Megan returns from a night out at the Whisky a Go Go with Camille, her college roommate. After conversation on the outside deck of the hotel room, Megan and Don kiss and then spend the night together. In bed the next morning, Don tells Megan that he wants to know if he can come back to her bed again before returning to New York. During breakfast, Bobby and Sally begin to argue causing Sally to spill her milkshake all over the table. Megan calmly cleans up the milkshake and defuses any lingering tension, a response that surprises Don. Later, back at Don's apartment, Megan wakes. Don tells her that he's in love with her and proposes marriage, giving her the engagement ring he received from Anna Draper. A shocked Megan accepts and then calls her parents.
At the SCDP offices later that day, Don tells the other partners and Joan about the engagement, receiving their congratulations after a moment of shock. Peggy and Ken, elated over landing the Topaz account, are caught off guard when they learn of Don's engagement. Peggy remains to speak to Don alone, and registers her shock at Don's news. Don tells her that Megan reminds him a lot of Peggy, and that she has the "same spark." Later, Joan and Peggy discuss how the men's personal news outweighs their own reasons for celebration. Joan later talks by phone to her husband Greg, who is shown on an Army base in Vietnam in uniform, and discusses her pregnancy (revealing that she had not had an abortion earlier in the season).
After stalling for much of the day, Don finally calls Faye to end their relationship and inform her of his sudden engagement. Faye, clearly upset, tells Don that she hopes "[Megan] knows you only like the beginnings of things," before hanging up on him and immediately bursting into tears.
Don arrives at the Ossining house and is surprised to find Betty still there, having arranged to meet a real estate agent. After retrieving a hidden bottle of liquor, they toast each other and Betty confides in Don that her new home isn't perfect (implying that her new life with Henry isn't everything she thought it would be). Don simply tells her that if it isn't perfect she can move again. Betty begins to subtly offer herself to Don, but before anything can happen Don cuts her off by telling Betty that he is engaged. Betty, momentarily shocked but not surprised, congratulates him. When the doorbell rings, Don walks out to answer the door and Betty walks out in the opposite direction.
The episode ends with Don and Megan in his bed. Megan is fast asleep, while Don lies awake, staring out of his window into the New York night.
- The lullaby that Megan teaches Sally and Bobby is "Il était un petit navire".
- The show closes with the song "I Got You Babe" by Sonny and Cher.
"Tomorrowland" attracted 2.44 million viewers and 0.8 million viewers in the coveted adults 18-49 age demographic on the night of its original airing.
The finale was warmly received by television critics. Alan Sepinwall praised the finale and the season, and observed that many of the characters, through their actions (using Don's marriage, Joan's pregnancy, and Betty's firing of Carla and moving out of the Ossining house as examples), were trying to create a fresh start. He predicted that during the fifth season that "many of them are going to find these fresh starts feeling like the stale lives they had before." James Poniewozik of Time Magazine enjoyed the episode but was nonplussed by the small focus on the agency storyline, calling it "a pretty big oversight in ending the season, when the second half of it had largely been devoted to SCDP’s existential crisis." Eric Goldman of IGN considered it a good finale, saying, "It's our nature to compare this season finale with last year's game-changing, super exciting one, and I'm guessing most will feel it comes up short. But really, 'Shut the Door. Have a Seat' was so unique among Mad Men episodes, and it would have felt artificial to have something that huge happen again to the company itself in the subsequent finale."  Keith Phipps of The AV Club enjoyed the episode, noting that "however low-key its tone, I think “Tomorrowland” shakes up the status quo as profoundly as 'Shut The Door. Have A Seat.' Don’s been heading in one direction—down—all season and now he’s not. [..] Don seems to realize for the first time this week that he has his whole life ahead of him."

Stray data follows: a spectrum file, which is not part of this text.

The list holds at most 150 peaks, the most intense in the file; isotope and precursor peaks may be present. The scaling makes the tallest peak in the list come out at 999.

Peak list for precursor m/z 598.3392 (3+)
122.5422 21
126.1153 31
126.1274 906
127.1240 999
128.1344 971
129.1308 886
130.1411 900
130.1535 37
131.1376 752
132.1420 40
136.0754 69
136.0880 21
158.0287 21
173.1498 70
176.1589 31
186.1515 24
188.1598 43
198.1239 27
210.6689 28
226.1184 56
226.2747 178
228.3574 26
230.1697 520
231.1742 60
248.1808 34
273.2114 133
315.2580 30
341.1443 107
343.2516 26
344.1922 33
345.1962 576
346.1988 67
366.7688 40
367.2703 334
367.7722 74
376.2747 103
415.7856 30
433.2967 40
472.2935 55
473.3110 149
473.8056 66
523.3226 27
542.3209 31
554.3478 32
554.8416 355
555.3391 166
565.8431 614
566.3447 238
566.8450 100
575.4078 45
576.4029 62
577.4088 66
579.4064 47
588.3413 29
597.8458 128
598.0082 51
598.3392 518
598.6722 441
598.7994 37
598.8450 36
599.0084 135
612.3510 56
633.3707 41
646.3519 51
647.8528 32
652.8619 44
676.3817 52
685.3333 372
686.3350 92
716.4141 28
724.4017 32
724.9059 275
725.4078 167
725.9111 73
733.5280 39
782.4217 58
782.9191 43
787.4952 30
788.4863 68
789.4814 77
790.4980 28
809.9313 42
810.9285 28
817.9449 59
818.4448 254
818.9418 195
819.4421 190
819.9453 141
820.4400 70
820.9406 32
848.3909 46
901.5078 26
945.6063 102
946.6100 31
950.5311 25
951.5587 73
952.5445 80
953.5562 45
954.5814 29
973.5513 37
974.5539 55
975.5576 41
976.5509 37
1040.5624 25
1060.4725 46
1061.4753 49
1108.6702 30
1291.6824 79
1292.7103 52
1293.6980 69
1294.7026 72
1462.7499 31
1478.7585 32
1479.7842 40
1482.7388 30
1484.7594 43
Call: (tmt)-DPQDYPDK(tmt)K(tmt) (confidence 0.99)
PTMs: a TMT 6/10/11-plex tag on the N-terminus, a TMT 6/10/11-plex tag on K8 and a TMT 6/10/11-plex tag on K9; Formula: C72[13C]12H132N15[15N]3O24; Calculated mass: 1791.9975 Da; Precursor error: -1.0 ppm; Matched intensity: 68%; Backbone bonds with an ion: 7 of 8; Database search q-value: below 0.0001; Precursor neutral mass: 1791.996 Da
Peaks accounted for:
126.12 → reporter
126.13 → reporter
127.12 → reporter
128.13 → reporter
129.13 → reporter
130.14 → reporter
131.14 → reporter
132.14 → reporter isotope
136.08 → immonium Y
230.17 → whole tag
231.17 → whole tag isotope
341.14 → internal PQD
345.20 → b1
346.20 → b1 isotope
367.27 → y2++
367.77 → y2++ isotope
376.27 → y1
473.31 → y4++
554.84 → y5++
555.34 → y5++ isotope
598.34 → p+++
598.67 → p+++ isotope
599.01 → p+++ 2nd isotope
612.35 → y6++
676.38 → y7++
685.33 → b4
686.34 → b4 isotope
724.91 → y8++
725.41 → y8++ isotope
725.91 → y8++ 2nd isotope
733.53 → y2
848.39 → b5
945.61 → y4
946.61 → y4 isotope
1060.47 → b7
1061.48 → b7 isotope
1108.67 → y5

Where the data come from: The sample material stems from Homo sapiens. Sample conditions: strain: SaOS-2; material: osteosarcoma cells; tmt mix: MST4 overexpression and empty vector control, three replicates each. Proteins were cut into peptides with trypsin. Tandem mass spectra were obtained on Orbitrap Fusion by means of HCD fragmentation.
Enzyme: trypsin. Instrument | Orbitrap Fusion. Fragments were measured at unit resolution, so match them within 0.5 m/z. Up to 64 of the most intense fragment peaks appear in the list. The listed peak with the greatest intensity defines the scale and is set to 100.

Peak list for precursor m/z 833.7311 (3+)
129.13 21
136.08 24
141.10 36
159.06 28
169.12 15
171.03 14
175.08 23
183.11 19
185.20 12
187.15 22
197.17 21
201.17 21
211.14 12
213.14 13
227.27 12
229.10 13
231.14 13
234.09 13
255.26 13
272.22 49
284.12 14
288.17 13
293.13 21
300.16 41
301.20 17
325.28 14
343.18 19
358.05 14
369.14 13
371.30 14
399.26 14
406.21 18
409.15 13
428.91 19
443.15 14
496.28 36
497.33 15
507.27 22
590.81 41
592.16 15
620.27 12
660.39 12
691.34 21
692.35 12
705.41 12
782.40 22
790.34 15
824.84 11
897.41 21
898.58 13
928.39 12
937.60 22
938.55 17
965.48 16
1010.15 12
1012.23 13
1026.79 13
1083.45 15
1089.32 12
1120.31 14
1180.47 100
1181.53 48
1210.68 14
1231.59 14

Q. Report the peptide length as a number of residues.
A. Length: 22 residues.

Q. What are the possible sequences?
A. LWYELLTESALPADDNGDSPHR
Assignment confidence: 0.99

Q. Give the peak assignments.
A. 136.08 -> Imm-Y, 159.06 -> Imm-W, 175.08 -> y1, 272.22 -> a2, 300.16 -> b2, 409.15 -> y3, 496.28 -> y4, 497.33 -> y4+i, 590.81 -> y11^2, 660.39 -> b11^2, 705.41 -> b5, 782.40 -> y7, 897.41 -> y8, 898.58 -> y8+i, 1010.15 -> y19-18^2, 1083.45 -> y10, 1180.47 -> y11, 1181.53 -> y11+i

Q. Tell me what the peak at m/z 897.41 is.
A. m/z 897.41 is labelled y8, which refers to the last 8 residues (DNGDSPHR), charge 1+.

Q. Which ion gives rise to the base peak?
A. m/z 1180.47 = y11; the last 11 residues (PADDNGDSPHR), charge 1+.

- Bradley, William (October 20, 2010). "Mad Men's Surprising Yet Logical Finale: Don Draper Goes All Cali in 'Tomorrowland'". Huffington Post.
- Editors. "'Mad Men' Finale: Really, Who Is Don Draper?". Culture. The Atlantic. Retrieved 18 October 2010.
- Seidman, Robert (October 19, 2010). "Sunday Cable Ratings: Kardarshians Lead; 'Mad Men' Finale Up; 'Rubicon' Finale Down; 'Boardwalk Empire,' 'Sonny with a Chance' & Much More". TV by the Numbers. Retrieved April 16, 2011.
- Sepinwall, Alan (October 18, 2010). "Mad Men - Tomorrowland: I spill your milkshake!". Hitfix. Retrieved June 15, 2012.
- Poniewozik, James (October 18, 2010). "Mad Men Watch: Put a Ring on It". Time Magazine. Retrieved June 15, 2012.
- Goldman, Eric (October 18, 2010). "Mad Men: "Tomorrowland" Review". IGN. Retrieved June 15, 2012.
- Phipps, Keith (October 17, 2010). ""Tomorrowland" Mad Men - TV Club". The AV Club. Retrieved June 15, 2012.